Before you head out to watch ‘Dunkirk’ this week, meet the Hollywood filmmakers that enlisted in order to show America the true stories of World War II.
Christopher Nolan’s newest feature film follows the true story of the evacuation of Dunkirk, France in 1940. With the context of history, World War II narratives are stories people love to see, myself included. No matter how heartbreaking specific moments are, we know how it ends. Filmmakers during the war couldn’t benefit from audiences’ consequential understanding of the events they depicted. They didn’t know what the result of the war would be. With careful construction of real events in their films, they made their audiences believe in the future that we know now.
After the bombing of Pearl Harbor, Hollywood decided to break its silence on the threat of war when the government approached five directors to use their talent in storytelling to support the war. Chief of Staff General Marshall first asked Italian immigrant and notable Hollywood director Frank Capra to use film to convince young men that World War II was worth fighting. Movies were engrained into American culture by then and just as every other aspect of civilian life, it needed to continually support the war effort. He began working on a series of films called Why We Fight, including the first installment that would win an Oscar Prelude to War. From there the War Department would need more help from Hollywood.
Storytelling on the fly
While Capra was using his experience at home in D.C., other Hollywood directors were sent out with soldiers to document the fighting that was happening in the war. John Ford, known now for his westerns, was in charge of overseeing all Navy filmmaking. He was sent to Midway to document an expected Japanese attack. During the air raid, Ford stood on a raised platform—in plain sight of Japanese bombers—in order to get the best shot of the fighting. Ford still films a victorious and patriotic documentary, despite the deliberate close-ups of wounded soldiers and footage from the funerals of those who died. The purpose of his assignments was to show the country what was happening to their men, but never relinquish their hope of a greater victory in the process. His approach was a more realistic one, but he still had to choose what aspects to shoot for a story that would build morale in the United States. Determined to depict the men he witnessed in the epic style of his features, Ford was wounded in the process. The result was The Battle of Midway, which was the first time Americans would see a war in color film, a style usually reserved for escapism and fantasy in Hollywood.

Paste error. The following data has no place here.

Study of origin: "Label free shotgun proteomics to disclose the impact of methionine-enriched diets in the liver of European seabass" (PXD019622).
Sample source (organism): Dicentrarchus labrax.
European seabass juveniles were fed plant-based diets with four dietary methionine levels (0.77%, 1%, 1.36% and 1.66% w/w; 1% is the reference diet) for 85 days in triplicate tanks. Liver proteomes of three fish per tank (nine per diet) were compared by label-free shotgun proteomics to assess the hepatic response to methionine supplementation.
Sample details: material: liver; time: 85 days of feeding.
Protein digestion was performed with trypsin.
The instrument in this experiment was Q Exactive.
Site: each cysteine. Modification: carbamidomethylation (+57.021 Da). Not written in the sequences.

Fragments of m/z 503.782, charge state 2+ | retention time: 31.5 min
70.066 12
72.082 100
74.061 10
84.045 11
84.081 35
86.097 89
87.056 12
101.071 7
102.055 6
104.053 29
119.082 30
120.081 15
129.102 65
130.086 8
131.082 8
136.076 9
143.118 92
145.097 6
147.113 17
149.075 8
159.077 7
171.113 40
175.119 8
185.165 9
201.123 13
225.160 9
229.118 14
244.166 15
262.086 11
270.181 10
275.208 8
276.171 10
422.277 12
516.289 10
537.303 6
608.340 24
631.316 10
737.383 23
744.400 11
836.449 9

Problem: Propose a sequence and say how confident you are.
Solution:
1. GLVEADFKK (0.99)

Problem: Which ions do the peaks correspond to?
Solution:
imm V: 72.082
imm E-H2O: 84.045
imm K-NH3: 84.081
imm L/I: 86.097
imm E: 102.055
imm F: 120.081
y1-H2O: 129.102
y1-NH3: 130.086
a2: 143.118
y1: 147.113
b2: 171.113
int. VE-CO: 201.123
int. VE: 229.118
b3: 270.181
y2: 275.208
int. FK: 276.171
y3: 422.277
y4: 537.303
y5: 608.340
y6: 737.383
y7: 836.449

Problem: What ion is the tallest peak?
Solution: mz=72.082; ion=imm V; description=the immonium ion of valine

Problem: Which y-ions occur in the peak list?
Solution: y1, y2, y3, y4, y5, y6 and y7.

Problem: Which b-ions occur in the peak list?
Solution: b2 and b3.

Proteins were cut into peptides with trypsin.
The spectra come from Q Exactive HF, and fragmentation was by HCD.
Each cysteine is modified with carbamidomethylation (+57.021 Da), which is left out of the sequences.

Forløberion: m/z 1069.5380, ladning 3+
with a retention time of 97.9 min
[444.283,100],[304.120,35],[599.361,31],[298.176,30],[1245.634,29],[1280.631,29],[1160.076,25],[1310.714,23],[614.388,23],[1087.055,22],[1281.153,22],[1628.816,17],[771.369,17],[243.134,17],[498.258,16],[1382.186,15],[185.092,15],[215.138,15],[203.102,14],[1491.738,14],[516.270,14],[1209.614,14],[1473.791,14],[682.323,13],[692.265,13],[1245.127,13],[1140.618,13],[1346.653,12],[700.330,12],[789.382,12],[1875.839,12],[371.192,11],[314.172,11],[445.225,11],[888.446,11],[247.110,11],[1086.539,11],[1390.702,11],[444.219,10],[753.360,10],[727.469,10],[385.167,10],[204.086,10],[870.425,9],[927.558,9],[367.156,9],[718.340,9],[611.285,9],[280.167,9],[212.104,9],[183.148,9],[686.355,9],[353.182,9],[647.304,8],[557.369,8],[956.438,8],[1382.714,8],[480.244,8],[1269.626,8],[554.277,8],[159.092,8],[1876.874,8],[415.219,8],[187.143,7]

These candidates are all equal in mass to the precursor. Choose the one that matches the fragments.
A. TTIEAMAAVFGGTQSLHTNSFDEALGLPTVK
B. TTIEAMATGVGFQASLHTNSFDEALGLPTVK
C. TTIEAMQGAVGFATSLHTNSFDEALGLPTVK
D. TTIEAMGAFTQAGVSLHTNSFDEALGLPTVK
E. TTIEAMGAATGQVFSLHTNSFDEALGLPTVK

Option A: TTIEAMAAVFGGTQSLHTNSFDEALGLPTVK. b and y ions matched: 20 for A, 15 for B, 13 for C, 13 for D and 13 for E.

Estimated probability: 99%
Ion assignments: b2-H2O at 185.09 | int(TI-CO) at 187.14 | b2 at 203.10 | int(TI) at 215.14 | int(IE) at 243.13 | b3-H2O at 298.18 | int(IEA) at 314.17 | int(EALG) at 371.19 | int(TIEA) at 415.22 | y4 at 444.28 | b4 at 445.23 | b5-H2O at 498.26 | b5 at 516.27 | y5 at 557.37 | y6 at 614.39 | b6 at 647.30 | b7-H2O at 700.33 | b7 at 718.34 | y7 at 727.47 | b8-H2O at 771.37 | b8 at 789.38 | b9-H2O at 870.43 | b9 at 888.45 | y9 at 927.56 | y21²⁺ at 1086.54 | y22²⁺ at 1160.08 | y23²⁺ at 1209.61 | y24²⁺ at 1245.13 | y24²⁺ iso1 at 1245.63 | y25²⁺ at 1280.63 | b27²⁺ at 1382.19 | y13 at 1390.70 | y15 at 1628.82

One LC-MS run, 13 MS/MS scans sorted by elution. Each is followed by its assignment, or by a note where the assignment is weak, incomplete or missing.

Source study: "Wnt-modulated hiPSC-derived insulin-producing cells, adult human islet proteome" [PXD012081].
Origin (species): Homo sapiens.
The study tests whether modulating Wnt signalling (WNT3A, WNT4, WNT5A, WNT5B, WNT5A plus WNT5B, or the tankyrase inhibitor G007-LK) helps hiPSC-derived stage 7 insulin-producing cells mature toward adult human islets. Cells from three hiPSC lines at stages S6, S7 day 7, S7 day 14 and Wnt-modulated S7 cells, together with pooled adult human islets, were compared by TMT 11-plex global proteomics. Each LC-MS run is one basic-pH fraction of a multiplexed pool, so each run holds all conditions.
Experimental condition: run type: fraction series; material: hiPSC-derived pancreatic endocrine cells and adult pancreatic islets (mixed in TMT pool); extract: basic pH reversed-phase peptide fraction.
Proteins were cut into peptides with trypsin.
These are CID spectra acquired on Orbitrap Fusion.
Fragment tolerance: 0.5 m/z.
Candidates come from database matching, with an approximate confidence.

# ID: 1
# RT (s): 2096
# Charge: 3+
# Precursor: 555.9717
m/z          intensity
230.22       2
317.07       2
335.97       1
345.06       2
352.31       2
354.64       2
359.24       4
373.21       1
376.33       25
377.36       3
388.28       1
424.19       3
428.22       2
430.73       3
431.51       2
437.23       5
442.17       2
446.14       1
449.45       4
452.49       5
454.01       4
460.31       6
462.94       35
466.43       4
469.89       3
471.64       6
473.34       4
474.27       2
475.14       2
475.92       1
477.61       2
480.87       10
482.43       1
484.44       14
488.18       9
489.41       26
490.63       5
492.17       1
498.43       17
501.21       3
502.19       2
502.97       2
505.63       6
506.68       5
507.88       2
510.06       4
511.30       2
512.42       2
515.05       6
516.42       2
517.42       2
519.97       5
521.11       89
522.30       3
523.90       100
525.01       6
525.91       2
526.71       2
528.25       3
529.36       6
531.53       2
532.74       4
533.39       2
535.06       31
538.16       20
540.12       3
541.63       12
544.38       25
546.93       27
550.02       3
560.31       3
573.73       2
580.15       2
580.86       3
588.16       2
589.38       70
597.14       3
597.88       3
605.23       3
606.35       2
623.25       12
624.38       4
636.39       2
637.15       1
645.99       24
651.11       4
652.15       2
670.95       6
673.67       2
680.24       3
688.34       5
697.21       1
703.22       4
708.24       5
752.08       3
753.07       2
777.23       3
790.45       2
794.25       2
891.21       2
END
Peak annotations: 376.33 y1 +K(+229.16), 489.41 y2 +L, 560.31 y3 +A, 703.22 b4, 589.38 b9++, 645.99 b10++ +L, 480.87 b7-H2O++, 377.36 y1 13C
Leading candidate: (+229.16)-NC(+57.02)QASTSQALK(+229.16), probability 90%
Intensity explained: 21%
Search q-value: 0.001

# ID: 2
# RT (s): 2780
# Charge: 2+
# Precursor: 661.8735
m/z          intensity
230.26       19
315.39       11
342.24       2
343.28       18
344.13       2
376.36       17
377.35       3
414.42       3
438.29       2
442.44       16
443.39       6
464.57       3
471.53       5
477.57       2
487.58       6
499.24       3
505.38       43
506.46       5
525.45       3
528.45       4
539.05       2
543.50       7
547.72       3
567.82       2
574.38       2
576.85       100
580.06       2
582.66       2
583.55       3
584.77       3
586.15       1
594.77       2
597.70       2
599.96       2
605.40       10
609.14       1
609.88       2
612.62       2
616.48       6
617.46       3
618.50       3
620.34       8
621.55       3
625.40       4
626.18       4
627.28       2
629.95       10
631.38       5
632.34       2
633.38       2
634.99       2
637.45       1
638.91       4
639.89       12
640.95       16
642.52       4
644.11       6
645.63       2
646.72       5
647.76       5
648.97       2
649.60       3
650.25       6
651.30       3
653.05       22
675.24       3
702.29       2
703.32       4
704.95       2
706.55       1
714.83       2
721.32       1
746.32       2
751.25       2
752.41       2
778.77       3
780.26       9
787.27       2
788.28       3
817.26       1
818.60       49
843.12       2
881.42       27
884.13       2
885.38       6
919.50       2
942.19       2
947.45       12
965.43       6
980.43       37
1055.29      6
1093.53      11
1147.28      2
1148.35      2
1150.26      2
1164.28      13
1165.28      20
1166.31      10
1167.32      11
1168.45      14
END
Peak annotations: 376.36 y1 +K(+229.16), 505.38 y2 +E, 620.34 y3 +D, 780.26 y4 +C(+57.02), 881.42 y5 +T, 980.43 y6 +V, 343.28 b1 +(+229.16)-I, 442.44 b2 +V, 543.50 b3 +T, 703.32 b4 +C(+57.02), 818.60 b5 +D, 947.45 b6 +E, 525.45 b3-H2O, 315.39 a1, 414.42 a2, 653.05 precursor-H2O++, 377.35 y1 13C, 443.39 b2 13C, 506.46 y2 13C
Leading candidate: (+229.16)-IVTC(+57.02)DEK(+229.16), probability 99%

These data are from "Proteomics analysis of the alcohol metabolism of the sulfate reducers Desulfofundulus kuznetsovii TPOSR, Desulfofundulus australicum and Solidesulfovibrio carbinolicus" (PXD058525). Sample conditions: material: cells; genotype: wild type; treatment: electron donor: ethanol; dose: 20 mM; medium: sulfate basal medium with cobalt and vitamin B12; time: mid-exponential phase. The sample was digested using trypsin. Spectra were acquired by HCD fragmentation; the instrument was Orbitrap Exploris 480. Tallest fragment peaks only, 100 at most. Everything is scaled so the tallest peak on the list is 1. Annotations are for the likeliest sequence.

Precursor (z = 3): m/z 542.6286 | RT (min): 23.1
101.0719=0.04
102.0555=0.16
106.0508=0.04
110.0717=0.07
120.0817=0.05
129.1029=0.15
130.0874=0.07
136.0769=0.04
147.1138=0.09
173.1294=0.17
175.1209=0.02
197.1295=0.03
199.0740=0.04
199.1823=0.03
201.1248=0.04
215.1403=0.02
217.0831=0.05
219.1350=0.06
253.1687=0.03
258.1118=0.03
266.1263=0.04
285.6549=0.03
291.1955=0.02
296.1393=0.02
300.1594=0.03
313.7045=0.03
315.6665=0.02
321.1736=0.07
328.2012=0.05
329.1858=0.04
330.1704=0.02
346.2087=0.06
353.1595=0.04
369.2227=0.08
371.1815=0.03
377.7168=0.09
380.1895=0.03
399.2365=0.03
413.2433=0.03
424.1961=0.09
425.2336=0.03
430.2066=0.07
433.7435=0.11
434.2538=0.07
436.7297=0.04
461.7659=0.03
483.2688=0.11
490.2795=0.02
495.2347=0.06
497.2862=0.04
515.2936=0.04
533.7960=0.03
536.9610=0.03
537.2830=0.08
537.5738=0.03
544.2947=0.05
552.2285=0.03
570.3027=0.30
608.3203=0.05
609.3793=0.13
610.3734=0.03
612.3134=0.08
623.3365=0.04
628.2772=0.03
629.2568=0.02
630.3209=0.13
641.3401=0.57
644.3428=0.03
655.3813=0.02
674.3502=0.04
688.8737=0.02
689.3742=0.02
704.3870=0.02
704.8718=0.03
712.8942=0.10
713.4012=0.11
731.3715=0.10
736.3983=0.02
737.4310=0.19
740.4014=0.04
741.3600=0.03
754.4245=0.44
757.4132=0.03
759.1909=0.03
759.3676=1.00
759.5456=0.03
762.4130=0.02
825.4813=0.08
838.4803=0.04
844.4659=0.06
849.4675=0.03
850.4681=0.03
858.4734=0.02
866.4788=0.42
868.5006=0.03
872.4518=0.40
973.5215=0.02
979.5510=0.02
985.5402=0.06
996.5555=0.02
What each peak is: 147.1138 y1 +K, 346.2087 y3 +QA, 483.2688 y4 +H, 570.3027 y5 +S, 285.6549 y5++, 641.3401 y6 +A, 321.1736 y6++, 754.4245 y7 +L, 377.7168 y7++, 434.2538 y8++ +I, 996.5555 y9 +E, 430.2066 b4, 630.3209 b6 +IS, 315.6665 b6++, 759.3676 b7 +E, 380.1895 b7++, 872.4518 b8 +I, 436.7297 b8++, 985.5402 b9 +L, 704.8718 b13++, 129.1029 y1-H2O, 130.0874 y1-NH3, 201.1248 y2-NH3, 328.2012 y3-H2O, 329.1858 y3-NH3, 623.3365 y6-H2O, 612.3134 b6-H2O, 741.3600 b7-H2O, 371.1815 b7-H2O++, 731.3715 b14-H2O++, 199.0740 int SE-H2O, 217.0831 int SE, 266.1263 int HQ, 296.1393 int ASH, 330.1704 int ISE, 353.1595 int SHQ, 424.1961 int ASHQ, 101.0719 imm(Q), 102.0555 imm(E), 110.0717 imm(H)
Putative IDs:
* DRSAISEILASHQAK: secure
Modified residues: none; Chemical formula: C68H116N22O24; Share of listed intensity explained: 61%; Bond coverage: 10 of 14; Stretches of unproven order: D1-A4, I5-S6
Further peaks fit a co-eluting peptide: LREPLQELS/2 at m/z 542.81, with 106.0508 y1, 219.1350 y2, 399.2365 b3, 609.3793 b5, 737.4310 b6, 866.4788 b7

Similar in his approach to documentary filmmaking was William Wyler, Jewish director originally from France. When he was asked to fake footage using miniatures for his documentary on the bomber crew of the Memphis Belle, he refused and took flight courses so that he could be on the plane with the men as they completed their mission in Germany. He didn’t spare the audience anything, even the boredom of air war, in his film The Memphis Belle: A Story of a B-17 Flying Fortress. He fought the War Department to make sure his film reflected the real experience of the mission and because of that, it was a massive hit with audiences in the States.